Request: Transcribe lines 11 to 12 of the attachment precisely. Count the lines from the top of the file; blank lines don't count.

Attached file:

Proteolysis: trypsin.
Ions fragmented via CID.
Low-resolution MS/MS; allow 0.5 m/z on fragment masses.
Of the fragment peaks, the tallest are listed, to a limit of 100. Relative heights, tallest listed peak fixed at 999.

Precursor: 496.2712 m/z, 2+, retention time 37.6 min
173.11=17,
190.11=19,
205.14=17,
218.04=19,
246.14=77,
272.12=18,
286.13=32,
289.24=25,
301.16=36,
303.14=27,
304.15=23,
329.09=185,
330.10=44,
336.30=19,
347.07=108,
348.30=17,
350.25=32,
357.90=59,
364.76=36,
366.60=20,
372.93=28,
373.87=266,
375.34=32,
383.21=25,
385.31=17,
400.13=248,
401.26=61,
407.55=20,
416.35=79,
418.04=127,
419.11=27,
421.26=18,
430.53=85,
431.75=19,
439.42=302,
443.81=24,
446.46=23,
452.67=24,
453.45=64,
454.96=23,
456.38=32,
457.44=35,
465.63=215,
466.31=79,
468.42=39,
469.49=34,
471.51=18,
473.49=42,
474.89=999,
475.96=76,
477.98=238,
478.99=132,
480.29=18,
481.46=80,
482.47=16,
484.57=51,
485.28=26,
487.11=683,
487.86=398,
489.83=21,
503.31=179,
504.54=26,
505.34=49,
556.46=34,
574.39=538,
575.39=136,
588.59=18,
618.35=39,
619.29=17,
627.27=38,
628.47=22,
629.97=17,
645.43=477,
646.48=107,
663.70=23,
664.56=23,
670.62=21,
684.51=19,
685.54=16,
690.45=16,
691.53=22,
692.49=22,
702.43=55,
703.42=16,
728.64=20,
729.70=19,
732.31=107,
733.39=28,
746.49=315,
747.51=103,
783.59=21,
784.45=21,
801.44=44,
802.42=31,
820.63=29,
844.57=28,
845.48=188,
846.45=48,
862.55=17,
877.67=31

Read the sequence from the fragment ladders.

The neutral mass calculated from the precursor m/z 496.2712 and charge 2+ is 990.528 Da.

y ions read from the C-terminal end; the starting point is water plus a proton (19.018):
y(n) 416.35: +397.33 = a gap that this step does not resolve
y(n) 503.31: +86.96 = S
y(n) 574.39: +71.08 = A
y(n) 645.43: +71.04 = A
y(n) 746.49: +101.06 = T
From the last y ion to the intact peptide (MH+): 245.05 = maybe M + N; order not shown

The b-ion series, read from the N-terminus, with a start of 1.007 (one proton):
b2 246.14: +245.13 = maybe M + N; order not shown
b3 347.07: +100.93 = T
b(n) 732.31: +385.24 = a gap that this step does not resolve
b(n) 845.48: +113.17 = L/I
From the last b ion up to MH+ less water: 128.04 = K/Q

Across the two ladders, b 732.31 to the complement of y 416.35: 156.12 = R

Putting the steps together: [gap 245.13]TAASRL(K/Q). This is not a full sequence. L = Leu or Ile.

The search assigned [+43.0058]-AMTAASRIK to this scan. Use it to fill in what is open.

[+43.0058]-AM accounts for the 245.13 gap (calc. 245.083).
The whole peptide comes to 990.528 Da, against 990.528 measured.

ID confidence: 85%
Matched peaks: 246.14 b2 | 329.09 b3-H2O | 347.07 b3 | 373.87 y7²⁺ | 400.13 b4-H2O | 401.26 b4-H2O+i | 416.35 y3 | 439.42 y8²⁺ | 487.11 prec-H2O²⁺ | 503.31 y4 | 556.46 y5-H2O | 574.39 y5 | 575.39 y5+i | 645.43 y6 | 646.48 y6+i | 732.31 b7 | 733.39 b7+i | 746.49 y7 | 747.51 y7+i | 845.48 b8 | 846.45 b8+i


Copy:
272.12=18,
286.13=32,